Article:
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An Ode to Enrico Fermi

An Ode to Enrico Fermi

The concept of the "Fermi Problem"–a hard question made readily accessible by back-of-the-envelope calculations and familiar knowledge–is still powerful in physics and beyond. Science teachers routinely use these types of questions as brain teasers.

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Being Green on the Way to Work

Being Green on the Way to Work

On Thursday, May 14th, expect a jump in the number of bikes on the road in San Francisco. The reason for the inflation? Bike to Work Day.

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Fearing 1918

Fearing 1918

A lot of people have been commenting about the apparent overreaction of governments to the swine flu. Why go to such extreme measures to deal with simple influenza? The reason has to do with the flu pandemic of 1918-1919.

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Shooting the Moon

Shooting the Moon

Launching a spacecraft bound for the Moon with the deliberate intention of striking the Moon in a spectacular impact! Sounds like something out of a Jules Verne novel…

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Go Go Geo! USGS Open House, May 16 and 17

Go Go Geo! USGS Open House, May 16 and 17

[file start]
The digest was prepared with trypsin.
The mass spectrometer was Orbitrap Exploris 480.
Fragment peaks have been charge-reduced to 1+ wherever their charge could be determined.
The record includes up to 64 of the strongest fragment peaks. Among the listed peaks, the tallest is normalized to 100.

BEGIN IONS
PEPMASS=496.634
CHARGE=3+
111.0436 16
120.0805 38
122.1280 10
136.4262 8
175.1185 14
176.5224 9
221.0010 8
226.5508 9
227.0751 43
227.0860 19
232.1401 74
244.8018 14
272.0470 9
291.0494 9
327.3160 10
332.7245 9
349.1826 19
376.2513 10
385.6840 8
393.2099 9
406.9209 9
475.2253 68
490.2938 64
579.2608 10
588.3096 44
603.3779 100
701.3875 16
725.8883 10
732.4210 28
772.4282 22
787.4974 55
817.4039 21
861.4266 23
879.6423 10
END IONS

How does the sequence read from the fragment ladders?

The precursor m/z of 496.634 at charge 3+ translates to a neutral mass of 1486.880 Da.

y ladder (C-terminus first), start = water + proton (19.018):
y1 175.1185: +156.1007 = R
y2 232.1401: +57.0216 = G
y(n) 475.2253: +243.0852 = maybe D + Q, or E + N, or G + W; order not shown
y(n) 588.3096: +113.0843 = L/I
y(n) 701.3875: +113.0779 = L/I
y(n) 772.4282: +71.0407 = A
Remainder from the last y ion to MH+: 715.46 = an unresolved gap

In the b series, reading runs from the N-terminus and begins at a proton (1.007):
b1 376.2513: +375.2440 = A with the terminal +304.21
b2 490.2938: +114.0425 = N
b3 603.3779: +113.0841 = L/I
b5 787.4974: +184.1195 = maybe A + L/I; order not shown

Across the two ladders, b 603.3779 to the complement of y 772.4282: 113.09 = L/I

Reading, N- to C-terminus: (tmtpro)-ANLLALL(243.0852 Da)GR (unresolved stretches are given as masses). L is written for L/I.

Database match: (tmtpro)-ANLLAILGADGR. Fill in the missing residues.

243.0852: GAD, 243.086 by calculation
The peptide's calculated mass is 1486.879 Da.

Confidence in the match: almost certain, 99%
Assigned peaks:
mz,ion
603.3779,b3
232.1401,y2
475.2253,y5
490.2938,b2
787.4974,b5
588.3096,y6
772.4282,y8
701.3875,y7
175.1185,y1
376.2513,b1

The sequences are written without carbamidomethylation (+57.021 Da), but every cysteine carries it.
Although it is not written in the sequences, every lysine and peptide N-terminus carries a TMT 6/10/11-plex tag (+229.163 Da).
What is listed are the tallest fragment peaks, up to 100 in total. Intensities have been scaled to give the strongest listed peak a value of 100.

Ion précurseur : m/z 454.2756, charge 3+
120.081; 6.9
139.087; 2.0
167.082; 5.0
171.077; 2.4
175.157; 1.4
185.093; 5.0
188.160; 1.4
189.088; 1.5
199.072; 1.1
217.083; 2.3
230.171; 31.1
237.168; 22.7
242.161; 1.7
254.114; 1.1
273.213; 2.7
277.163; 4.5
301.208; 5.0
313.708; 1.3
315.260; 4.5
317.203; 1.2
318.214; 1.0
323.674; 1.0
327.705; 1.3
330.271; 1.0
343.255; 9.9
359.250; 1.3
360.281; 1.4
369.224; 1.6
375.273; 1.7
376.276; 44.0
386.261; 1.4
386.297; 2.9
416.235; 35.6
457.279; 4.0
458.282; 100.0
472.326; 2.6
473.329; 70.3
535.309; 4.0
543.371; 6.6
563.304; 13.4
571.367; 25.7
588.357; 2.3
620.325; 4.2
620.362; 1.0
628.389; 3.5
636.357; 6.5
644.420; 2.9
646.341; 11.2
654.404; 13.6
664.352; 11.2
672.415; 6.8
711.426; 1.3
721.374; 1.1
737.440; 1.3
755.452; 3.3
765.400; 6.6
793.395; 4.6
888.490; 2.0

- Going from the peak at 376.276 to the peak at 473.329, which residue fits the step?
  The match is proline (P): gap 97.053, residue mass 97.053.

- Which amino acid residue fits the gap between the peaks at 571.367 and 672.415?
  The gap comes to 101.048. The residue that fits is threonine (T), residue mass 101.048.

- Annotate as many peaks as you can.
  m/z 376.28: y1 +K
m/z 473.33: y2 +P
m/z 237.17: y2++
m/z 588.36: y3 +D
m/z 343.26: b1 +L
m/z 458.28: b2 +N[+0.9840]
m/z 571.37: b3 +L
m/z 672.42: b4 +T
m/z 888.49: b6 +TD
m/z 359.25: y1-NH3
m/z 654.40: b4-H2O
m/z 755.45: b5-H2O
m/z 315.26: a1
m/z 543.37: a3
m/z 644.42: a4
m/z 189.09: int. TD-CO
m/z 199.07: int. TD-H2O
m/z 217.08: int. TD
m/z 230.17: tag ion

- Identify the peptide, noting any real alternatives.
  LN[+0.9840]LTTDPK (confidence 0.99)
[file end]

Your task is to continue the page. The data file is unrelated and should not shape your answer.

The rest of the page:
Have you hugged your local geoscientist lately? Science events blogger Kishore Hari gives you his top picks for the 9th Triennial Open House at the USGS, 10 am – 4 PM on May 16th and 17th.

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What's the Scoop on Kitty Poop?

What's the Scoop on Kitty Poop?

I am a cat owner who cares about the environment. What to do about their poop presents quite a conundrum.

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Turning Lemons Into Energy Efficient Homes

Turning Lemons Into Energy Efficient Homes

While new housing is stalled in the United States, there is lots of funding-in the billions of dollars-on the way for weatherization, residential energy efficiency, and renewable energy through the American Recovery and Reinvestment Act.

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Superconductivity: an Arsenic-Laced Future?

Superconductivity: an Arsenic-Laced Future?

In February of last year scientists discovered a new champion in their quest for a better superconductor, a material based on iron and, curiously enough, arsenic.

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Tracking Genetics in Popular Culture

Tracking Genetics in Popular Culture

In the last couple of weeks, on another blog of mine there has been a surge in our answers about genetic chimeras. Usually this means that somewhere in the world, a certain episode of CSI is being shown.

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Have the Energy Munchies? Curb your "Snackwell Effect"

Have the Energy Munchies? Curb your "Snackwell Effect"

Stanley Jevons first described this conundrum in 1865, when he observed that new efficient steam engines decreased coal consumption, which led to a drop in coal prices. But the lower prices meant that more people could afford to use coal, and so coal consumption increased.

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When a Cosmo's More Than a Cocktail: Yuri's Night at Cal Academy

When a Cosmo's More Than a Cocktail: Yuri's Night at Cal Academy